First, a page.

This work was performed using the EPSRC Laser Loan Pool at Queen's University Belfast and is part of a  collaboration with Professor Helen Fielding of University College London.

Best Oral Presentation Prize for Louise Belshaw at Annual Meeting of the Spectroscopy and Dynamics Group of the Royal Society of Chemistry in Durham - Jan 2013
(click on
presentation to left to view)

Ultrafast Charge Migration in a Biomolecule, Phenylalanine
Recent results published in the Journal of Physical Chemistry Letters

In a new publication in the Journal of Physical Chemistry Letters, we report on an experimental observation of charge migration within a timesale of 30 fs in the amino acid, phenylalanine (left). This is one of the fastest processes to be observed in a biological molecule.

CPOTSSummer Activities, 2012/13
Summer Schools and Conferences
Ultrafast Belfast was represented at the CPOTS (Charged Particle Optics, Theory and Simulation) Erasmus Intensive Program in Crete this year (August / September), and also at QuAMP, (see here for the conference website) held in Queen's University, Belfast. More details are given in our presentations pages.

Poster Prizes in 2011

Louise Belshaw and Martin Duffy: Christmas Meeting of the High Power Laser Community, Dec 2011 .
Louise and Martin were both awarded prizes for their posters at the Christmas meeting, with Louise presenting recent work on Laser Induced Acoustic Desorption (LIAD) as a technique with which to study gas phase biomolecules, and  Martin presenting KEIRA - CHIMERA for high resolution mass spectrometry.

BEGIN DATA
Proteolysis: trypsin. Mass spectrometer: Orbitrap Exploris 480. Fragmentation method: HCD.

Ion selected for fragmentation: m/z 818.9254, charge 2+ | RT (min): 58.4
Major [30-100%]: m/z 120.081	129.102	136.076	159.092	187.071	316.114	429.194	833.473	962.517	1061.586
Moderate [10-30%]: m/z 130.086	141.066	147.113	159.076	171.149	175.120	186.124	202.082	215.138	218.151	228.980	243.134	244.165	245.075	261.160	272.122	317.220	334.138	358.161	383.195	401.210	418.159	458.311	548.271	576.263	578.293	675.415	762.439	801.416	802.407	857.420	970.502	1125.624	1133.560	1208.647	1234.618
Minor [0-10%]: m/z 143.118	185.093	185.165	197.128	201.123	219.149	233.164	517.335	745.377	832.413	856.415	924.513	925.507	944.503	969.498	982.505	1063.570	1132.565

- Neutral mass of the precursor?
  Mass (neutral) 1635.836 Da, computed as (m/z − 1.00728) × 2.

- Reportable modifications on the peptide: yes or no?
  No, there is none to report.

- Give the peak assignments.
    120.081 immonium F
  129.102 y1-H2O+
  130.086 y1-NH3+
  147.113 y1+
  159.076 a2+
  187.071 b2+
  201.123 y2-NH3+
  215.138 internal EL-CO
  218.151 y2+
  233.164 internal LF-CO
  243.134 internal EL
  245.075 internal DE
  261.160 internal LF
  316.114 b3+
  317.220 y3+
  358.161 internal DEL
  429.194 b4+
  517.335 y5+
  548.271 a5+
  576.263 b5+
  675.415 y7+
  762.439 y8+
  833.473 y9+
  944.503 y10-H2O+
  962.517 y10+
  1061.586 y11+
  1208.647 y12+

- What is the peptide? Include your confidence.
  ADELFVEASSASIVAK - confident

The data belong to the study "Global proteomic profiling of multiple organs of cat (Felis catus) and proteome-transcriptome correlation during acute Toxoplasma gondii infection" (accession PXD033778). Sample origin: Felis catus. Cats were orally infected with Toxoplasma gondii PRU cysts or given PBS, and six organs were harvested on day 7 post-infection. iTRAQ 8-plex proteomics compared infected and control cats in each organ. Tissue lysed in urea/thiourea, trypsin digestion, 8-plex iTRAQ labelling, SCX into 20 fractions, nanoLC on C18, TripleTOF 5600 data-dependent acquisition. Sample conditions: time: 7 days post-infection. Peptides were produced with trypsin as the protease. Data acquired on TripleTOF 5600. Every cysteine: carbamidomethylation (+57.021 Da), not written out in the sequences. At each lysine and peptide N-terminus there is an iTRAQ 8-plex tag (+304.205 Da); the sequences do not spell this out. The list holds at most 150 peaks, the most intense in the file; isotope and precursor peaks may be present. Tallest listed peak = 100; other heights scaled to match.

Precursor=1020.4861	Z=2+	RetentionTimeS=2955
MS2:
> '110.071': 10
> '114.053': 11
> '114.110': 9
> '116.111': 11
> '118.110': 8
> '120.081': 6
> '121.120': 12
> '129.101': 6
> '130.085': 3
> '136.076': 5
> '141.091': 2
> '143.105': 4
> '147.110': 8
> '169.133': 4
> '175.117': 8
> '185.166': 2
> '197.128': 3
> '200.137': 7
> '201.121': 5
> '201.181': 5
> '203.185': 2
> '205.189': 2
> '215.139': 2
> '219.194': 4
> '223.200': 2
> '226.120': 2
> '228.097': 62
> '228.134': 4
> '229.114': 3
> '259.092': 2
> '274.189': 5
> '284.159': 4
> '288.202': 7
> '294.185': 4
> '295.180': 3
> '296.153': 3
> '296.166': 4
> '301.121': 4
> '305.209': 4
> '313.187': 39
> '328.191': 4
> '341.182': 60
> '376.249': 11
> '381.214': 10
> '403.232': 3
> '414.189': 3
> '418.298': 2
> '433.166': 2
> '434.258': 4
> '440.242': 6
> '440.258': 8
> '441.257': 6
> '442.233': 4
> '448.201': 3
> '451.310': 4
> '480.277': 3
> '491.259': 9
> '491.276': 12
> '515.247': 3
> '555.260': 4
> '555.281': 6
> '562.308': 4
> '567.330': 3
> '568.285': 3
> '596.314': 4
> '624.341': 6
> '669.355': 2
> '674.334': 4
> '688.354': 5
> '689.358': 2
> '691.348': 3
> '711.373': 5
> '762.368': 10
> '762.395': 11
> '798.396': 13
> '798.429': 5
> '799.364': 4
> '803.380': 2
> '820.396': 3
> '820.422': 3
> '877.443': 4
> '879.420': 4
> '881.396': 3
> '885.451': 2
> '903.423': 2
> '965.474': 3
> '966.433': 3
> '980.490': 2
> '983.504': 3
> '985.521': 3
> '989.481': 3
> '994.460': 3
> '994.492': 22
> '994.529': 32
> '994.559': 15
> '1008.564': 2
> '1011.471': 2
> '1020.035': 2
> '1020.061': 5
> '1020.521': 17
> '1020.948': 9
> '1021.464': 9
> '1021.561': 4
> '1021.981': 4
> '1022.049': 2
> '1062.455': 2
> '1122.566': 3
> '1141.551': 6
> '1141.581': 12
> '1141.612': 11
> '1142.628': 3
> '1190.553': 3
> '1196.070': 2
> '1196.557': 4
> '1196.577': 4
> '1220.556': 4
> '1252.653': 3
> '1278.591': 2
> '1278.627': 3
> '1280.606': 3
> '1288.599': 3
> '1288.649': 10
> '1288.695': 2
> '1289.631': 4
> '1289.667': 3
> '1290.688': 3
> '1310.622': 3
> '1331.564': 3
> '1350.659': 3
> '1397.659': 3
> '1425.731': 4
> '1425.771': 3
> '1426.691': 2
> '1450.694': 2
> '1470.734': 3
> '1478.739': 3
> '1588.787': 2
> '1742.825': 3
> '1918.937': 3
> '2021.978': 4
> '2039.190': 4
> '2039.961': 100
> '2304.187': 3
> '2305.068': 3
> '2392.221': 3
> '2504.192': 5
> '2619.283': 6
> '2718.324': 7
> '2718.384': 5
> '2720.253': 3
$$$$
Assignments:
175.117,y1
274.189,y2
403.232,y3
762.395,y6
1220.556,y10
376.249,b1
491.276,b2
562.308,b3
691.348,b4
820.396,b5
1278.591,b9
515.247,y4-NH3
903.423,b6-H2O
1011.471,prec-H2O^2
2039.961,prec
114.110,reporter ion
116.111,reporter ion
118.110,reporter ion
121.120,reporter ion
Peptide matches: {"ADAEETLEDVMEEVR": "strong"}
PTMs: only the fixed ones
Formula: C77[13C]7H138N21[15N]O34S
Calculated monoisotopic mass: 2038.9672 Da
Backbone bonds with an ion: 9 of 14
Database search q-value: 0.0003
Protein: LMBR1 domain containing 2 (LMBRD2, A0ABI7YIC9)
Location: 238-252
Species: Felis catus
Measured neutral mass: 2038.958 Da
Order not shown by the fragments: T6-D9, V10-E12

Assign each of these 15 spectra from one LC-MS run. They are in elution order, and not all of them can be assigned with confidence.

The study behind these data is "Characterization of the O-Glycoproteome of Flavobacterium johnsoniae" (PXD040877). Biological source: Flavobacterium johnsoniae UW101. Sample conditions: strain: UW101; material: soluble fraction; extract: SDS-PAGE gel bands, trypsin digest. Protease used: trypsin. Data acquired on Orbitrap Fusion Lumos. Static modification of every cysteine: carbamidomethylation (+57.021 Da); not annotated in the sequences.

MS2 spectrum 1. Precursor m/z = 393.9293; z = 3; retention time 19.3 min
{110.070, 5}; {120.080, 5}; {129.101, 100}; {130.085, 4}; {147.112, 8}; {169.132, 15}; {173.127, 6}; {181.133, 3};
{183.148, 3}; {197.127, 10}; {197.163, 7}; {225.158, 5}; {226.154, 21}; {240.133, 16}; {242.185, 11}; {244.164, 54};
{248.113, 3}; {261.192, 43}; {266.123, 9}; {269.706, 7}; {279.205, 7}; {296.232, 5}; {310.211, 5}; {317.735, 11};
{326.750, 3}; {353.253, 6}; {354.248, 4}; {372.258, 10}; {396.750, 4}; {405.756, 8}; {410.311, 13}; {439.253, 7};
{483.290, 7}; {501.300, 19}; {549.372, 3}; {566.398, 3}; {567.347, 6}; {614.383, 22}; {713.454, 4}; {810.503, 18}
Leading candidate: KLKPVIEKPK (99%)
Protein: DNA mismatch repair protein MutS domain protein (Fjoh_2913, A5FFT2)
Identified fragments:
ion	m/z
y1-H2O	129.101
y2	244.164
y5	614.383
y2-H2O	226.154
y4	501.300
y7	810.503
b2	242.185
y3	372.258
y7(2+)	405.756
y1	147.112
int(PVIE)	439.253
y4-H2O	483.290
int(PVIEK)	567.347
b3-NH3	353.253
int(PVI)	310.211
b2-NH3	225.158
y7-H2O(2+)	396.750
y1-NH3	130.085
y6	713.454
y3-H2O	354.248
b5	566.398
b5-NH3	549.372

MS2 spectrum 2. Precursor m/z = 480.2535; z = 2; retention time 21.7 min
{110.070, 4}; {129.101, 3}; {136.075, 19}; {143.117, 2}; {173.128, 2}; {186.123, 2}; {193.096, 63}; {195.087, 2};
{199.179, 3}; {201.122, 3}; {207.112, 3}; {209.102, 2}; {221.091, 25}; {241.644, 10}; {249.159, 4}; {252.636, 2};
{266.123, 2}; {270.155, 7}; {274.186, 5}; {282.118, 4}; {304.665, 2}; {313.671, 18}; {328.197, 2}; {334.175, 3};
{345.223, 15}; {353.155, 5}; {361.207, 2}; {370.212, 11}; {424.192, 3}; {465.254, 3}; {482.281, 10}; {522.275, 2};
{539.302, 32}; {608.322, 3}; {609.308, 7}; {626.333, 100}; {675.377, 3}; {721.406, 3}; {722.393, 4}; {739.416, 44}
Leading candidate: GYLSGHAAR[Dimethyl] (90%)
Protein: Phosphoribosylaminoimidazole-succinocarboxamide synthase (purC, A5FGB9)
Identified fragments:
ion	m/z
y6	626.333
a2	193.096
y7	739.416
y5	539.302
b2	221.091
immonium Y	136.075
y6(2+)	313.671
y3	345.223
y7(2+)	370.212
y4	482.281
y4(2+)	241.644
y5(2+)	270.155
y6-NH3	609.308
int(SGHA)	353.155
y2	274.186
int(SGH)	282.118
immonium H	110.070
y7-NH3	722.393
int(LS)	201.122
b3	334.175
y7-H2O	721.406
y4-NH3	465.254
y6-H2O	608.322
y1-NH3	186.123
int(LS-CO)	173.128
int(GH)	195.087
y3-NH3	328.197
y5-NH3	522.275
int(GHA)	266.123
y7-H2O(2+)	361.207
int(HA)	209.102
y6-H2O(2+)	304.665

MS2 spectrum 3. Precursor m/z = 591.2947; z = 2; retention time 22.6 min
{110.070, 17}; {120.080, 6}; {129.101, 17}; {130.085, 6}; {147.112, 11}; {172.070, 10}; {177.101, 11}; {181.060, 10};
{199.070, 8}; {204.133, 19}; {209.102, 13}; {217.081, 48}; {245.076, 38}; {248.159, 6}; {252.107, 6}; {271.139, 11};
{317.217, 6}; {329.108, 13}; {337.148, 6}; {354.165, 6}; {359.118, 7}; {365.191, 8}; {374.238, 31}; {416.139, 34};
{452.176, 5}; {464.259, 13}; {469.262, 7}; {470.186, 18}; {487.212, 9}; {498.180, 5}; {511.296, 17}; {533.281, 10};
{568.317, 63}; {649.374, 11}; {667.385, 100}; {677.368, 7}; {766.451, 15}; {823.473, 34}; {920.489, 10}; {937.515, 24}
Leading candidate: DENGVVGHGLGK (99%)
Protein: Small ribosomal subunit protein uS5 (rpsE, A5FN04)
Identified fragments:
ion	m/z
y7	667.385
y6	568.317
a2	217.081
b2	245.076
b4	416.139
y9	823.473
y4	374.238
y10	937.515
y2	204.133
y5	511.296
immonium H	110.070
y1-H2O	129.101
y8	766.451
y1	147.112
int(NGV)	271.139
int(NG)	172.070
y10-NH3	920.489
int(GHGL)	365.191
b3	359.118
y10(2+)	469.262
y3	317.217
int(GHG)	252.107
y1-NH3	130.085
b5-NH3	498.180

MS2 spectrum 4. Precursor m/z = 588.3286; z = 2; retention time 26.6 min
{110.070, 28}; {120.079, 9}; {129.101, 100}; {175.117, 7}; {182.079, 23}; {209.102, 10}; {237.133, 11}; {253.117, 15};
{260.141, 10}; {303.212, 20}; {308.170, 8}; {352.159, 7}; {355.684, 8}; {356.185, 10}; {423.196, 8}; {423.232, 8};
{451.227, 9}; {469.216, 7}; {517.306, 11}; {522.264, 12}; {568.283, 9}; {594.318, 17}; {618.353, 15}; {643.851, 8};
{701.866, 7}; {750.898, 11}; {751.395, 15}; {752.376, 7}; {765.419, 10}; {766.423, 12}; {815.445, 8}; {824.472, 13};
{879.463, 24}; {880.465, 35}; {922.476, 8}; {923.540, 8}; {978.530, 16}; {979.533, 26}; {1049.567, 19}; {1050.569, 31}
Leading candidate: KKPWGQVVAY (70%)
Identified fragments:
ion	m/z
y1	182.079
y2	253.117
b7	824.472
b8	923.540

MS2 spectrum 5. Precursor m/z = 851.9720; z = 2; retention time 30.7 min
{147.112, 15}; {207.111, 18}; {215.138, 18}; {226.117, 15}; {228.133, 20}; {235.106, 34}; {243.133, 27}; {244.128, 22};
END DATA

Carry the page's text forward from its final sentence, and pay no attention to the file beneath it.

Front Cover of Analyst

Article chosen for the front cover of Analyst.
The first issue of the Royal Society of Chemistry journal in 2012 will feature a recent article from Ultrafast Belfast on the front cover. This paper discusses the use of femtosecond lasers as an invaluable tool with which to distinguish reaction products following catalysis.

Chris Calvert
'Research Impact Showcase': Sept 2011

Ultrafast Belfast has been highlighted as high-impact research at QUB.
In an interview with Dr Chris Calvert and Prof Ian Williams, our studies of molecular control have been highlighted as one of the many pioneering research projects in the University. The interview can be found here as a  web article or pdf.  Also see the full list of case studies with contributions from across the University.

Summer Conferences 2011
-- ICPEAC XXVII, the International Conference on Photonic, Electronic and Atomic Collisions was held at Queen's this summer for more information, see the conference website.  
-- ISWAMP, one of the ICPEAC satellite meetings, was also held locally, at Dubln City University.  This meeting on Intense-field Short Wavelength Atomic and Molecular Processes was of particular interest to the FEL and attosecond communities.
-- Ultrafast Belfast was also represented at several other international conferences:
ISACC,  and FEMTO10. See our presentations page for more information on posters and talks. 

Poster Prizes for Recent Research
  • Martin Duffy: Spectroscopy Dynamics Group Meeting (Jan 2011)
    Martin was awarded first prize at the SDG meeting, at Heriot Watt in Edinburgh. He presented a poster on recent studies of molecular fragmentation in the KEIRA ion trap mass spectrometer. 
  • Louise Belshaw: High Power Laser Christmas Meeting (Dec 2010)
    Louise Belshaw was awarded 
    the runner-up poster prize for her work on 'Femtosecond Ionisation and Mass Analysis of Trapped Molecules'.